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Spiritual care

Spiritual safety and protection

Caring for the spirit includes the safety and protection of kaumātua and whānau manaaki. This is most important, particularly when someone is at the end of their life. This is a tapu (sacred, profound) time, particularly as the older person approaches death, or is dying, and when their whānau are feeling vulnerable and are grieving. End of life is about caring for every aspect of the person and knowing how to read what’s happening for them. Being sensitive to a kaumatua’s mauri (life force, vital essence) for example, can help guide whānau manaaki in their caregiving activities.

Matua Ned and Whaea Rihi share their understanding of mauri [life force, vital essence] and wairua [spirit] and how this relates to the māuiui person at end of life. They share how they describe ‘mauri’ to the non-Māori staff:

Ned: So, when people are sick it’s because the mauri is waning and you see that, you see the effects of it, eh. Because they haven’t- the mauri’s weak, or the wairua is weak; so, it’s about [the] two. They, they have their own specific areas for us as Māori, but they’re not far apart… the words I use… for mauri, a Pākehā word is ‘mojo’… lot of people understand ‘mojo’.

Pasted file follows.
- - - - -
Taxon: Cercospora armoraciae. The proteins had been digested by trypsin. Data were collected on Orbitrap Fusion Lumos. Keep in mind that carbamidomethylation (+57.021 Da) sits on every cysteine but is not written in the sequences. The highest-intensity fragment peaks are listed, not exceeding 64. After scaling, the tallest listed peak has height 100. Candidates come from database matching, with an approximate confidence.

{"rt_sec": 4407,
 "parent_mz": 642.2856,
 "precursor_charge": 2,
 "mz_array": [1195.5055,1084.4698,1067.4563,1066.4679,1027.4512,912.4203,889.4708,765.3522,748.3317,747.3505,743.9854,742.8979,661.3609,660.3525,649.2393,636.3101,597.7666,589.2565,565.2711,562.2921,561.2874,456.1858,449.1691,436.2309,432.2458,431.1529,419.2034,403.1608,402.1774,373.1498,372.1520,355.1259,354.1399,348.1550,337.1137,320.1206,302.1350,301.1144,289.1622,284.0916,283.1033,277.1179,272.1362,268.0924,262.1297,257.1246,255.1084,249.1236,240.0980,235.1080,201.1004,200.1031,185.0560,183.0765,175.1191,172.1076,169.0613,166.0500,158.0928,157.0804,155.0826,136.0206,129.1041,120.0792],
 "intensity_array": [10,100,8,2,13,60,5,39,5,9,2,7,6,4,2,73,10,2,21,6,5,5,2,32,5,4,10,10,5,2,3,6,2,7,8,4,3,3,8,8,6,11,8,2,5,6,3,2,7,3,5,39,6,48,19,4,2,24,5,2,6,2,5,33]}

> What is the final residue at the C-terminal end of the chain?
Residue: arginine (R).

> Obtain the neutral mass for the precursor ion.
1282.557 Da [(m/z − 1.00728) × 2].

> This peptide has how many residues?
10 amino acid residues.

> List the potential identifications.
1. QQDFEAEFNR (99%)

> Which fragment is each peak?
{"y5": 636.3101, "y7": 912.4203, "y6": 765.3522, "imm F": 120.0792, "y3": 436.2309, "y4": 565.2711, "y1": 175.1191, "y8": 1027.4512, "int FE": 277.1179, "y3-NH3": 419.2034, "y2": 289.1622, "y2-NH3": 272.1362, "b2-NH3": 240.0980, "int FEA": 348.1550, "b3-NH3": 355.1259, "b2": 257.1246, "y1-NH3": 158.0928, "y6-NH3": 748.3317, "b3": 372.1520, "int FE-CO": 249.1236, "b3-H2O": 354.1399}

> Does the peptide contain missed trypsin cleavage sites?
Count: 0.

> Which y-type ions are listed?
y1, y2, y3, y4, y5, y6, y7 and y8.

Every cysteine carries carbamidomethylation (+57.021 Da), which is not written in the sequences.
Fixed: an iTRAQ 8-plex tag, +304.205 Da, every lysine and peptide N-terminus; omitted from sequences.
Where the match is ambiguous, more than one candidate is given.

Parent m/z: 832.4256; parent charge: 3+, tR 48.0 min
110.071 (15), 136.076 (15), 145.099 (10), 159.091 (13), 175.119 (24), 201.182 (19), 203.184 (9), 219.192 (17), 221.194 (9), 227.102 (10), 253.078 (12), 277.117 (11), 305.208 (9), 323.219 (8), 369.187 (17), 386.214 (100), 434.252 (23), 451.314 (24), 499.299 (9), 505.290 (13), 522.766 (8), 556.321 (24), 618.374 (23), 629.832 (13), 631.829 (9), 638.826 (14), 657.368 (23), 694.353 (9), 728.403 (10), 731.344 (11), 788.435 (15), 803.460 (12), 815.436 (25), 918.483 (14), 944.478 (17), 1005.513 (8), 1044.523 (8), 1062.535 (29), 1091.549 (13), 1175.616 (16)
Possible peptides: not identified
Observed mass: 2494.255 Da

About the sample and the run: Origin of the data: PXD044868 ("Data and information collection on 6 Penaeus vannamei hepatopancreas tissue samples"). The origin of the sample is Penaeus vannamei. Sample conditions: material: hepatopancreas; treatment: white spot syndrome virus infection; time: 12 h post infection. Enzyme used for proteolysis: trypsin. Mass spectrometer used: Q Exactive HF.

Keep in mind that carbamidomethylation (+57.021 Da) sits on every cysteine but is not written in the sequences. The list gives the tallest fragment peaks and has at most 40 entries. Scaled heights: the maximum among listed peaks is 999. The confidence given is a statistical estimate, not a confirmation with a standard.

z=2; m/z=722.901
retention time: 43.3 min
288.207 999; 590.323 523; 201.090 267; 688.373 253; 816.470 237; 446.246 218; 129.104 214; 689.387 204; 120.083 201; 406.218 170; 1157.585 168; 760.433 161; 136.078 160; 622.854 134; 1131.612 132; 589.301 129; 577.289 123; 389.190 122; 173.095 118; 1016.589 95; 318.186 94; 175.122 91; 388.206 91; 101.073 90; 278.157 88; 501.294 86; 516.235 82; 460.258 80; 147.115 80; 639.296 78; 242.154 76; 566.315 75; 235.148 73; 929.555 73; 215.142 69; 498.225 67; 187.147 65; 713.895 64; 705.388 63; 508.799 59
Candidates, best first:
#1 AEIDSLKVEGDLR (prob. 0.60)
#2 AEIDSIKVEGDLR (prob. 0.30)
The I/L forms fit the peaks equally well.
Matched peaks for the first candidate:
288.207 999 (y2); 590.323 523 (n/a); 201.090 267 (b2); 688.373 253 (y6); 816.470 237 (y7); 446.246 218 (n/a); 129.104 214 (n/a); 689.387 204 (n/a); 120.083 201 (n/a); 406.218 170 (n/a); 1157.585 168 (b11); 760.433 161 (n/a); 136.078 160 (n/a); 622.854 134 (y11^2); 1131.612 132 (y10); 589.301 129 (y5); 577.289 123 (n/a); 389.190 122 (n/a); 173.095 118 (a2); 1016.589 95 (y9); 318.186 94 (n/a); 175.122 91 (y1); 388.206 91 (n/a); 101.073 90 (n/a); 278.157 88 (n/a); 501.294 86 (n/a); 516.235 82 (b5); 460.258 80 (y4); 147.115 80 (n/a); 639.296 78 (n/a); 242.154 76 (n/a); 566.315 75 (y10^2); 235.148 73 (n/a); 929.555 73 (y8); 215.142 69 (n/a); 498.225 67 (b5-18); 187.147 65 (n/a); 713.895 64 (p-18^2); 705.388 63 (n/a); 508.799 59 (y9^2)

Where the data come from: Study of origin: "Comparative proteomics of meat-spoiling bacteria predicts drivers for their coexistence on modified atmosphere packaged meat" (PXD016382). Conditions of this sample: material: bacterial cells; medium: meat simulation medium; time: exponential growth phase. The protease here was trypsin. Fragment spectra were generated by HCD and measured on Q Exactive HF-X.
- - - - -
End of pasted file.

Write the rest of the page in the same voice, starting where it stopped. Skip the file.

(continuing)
Rihi: And I say ‘your tinana’s [body’s] got a life force because somebody made it… or the feeling when you come into a room. Like you get a feeling, like that mauri you [feel you] think ‘hmm, it’s not quite right in here,’ or you come into a room and you think ‘oh’.

Ned: Bad mojo.

Rihi: It’s got a bad mojo, or you come into a room and you think ‘oh yeah this is cool, this has got a nice feeling.’ So that too explains, I suppose, in a Pākehā sense mauri.

Ned: They get that.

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